One of the Union officers present at Sand Creek that day refused to follow commands and ordered his company not to fire; and tried to save some of the victims.  Captain Silas Soule was career Army and recognized the cowardly acts being carried out.  The next day he wrote a letter to a Major friend of his back east, telling of the horrific behavior of Chivington’s “mob”.  He told of women and children having their brains bashed in.  He said that Chiefs had their ears and genitals cut off as trophies, and all those killed were scalped.  The crazed killers cut out many of the women’s genitalia as souvenirs.

Chivington would escape court martial by resigning from the Volunteers.  But even during the Civil War, the government and the people were aghast at the atrocities carried out at Sand Creek, and Congressional hearings were held in 1865, during which Captain Soule testified at against Chivington.

For his trouble he was gunned down in the street in Denver a few months later.  His murderers were never prosecuted.

The assault was supposedly intended to force peace for the nascent settlements in Colorado.  It had exactly the opposite effect, as the Cheyenne Dog Soldiers and others fought a decade’s long war with the settlers, their trust of the white people destroyed.

The story was eventually all but forgotten, and was a touchy subject when it was spoken of.  However Colorado eventually began to come to terms with this dark part of its history, and in 2007 the Sand Creek Massacre National Historic Site was established, run by the National Park Service.

Many visit the site in homage to the approximately 200 Native Americans who died that day.

Several of the sites I read in preparation for this posting indicated the subject was not covered much until the 2000’s.  However if you read (or watch) James Michener’s “Centennial”, you’ll find that he covered the events very well, just with a change in names.

A Small Blue Cloud

Today in History, November 15: 1806 –

US Army Lt. Zebulon Pike was a brilliant, self-taught explorer. On this date he was on his second expedition to the West, searching for the headwaters of the Arkansas and Red Rivers.

When he observed a mountain in the distance which he described as looking like a “small blue cloud”, he told the Expedition they could reach the mountain, scale it, and return to camp by dinner time.

Never having seen a “14er” before, he had grossly misjudged the distance. He and his team had to shelter from the cold in a cave for the night. When they did reach the base of the mountain which would one day hold Pike’s name, he declared it could not be climbed.

After the discovery Pike and his expedition became lost, wandering until captured by a troop of Spanish soldiers who took them to Santa Fe before releasing them. Pike took advantage of this misfortune by mapping this valuable area also.

Pike would be made a Brigadier General during the War of 1812 during which he would be killed.

Courage and Sacrifice in Paradise

Today in History, July 31, 1976:

The Big Thompson Canyon Flood.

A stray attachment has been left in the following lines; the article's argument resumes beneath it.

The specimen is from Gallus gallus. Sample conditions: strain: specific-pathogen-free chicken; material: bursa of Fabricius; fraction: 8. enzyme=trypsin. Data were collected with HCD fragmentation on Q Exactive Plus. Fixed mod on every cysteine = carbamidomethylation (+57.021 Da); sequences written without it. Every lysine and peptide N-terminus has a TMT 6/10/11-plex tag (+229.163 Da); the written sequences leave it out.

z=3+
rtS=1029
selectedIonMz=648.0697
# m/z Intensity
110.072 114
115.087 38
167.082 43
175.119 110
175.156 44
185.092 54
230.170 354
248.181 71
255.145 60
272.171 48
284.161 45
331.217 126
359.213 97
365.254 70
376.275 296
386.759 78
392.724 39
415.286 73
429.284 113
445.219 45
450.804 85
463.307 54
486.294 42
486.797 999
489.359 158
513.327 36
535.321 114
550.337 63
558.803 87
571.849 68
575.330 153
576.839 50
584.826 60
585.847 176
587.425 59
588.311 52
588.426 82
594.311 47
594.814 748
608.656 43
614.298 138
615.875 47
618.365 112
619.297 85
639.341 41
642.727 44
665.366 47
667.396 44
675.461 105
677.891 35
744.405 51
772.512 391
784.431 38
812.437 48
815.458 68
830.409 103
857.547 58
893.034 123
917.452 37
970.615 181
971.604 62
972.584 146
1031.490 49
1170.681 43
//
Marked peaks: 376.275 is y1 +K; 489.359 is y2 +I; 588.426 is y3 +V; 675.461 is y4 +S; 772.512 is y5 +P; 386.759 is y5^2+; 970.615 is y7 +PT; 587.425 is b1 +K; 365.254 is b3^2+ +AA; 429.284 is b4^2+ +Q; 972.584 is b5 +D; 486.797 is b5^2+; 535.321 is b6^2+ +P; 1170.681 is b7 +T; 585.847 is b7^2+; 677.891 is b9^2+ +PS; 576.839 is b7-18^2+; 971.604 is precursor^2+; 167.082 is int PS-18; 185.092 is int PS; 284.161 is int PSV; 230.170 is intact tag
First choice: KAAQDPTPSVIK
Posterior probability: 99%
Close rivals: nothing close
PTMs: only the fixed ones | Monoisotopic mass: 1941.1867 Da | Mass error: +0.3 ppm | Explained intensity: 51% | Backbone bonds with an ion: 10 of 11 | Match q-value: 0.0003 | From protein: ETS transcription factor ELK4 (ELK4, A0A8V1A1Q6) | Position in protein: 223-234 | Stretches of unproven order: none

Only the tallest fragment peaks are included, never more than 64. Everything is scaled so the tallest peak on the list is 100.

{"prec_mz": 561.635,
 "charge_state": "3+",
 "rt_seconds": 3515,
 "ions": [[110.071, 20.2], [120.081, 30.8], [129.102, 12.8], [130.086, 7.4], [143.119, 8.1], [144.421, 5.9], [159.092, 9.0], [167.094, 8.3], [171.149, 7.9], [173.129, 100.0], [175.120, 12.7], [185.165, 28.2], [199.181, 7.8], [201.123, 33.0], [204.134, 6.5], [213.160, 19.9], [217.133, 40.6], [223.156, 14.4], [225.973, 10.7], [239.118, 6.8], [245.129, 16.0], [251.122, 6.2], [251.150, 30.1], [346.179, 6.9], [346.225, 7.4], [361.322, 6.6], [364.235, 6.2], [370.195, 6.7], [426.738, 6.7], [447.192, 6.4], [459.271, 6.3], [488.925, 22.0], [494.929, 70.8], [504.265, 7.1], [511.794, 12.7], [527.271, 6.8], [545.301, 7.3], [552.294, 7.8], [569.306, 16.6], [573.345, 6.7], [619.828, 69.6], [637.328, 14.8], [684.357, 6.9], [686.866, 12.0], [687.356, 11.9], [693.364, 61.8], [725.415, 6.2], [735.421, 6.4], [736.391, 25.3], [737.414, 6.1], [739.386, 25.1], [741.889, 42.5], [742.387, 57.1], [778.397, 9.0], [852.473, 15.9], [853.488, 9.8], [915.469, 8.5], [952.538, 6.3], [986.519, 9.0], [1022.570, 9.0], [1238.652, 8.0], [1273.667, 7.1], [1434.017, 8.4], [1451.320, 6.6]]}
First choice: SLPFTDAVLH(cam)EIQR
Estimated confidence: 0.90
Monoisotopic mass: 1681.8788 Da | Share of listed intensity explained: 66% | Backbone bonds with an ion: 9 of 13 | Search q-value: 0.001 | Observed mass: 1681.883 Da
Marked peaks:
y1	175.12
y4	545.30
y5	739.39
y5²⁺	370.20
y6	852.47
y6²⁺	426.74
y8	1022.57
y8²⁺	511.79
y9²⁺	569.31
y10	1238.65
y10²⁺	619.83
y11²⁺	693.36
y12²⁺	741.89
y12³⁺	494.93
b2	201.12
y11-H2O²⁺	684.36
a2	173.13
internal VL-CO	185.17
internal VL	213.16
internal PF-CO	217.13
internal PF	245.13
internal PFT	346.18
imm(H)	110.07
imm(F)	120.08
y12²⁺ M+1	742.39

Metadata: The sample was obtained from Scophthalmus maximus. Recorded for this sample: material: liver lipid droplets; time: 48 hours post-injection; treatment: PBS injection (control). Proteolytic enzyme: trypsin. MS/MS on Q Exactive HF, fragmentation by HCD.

While Colorado was celebrating its Centennial, a highly unusual thunderstorm broke out high in the mountains, near the source of the Big

Thompson Canyon in northern Colorado.

The storm deluged the canyon with the equivalent of 3/4’s of the area’s annual rainfall in a matter of hours. It sent a wall of water 20 feet high racing down the canyon; residents and tourists miles away from the storm near the mouth of the canyon had no idea there was a storm higher up, much less a torrent of flood water headed their way.

144 died.

Colorado State Trooper Sgt. W. Hugh Purdy and Estes Park Officer Michel O. Conley were advised of the approaching flood. Remember that this was before cell phones and other mass media, most of which would not have worked in the canyon anyway.

These men drove their patrol cars up the canyon, telling people to flee using their public address systems, with full knowledge of what they were doing….until they met the water and were killed.

I saw this memorial while visiting relatives in Greeley, CO as a teen. These men are part of the reason I’m a cop. God bless them and their families.

Heroism and Sacrifice

The date is off for today’s post. My extended family is mourning the loss of yet another first responder in Colorado. So my mind went back to some other Colorado heroes who affected me and so many others years ago. I had to share it in their memory and in the honor of my Colorado LE family.

Today in History, July 31: 1976 –

The Big Thompson Canyon Flood. While Colorado was celebrating its Centennial, a highly unusual thunderstorm broke out high in the mountains, near the source of the Big Thompson Canyon in northern Colorado.

The storm deluged the canyon with the equivalent of 3/4’s of the areas annual rainfall in a matter of hours. It sent a wall of water 20 feet high racing down the canyon; residents and tourists miles away from the storm near the mouth of the canyon had no idea there was a storm higher up, much less a torrent of flood water headed their way. 144 died.

Colorado State Trooper Sgt. W. Hugh Purdy and Estes Park Officer Michel O. Conley were advised of the approaching flood. Remember that this before cel phones and other mass media, most of which wouldn’t have worked in the canyon anyway.

These men drove their patrol cars up the canyon, telling people to flee using their public address systems, with full knowledge of what they were doing….until they met the water and were killed.

I saw this memorial while visiting relatives in Greeley, CO as a teen. These men are part of the reason I’m a cop. God bless them and their families.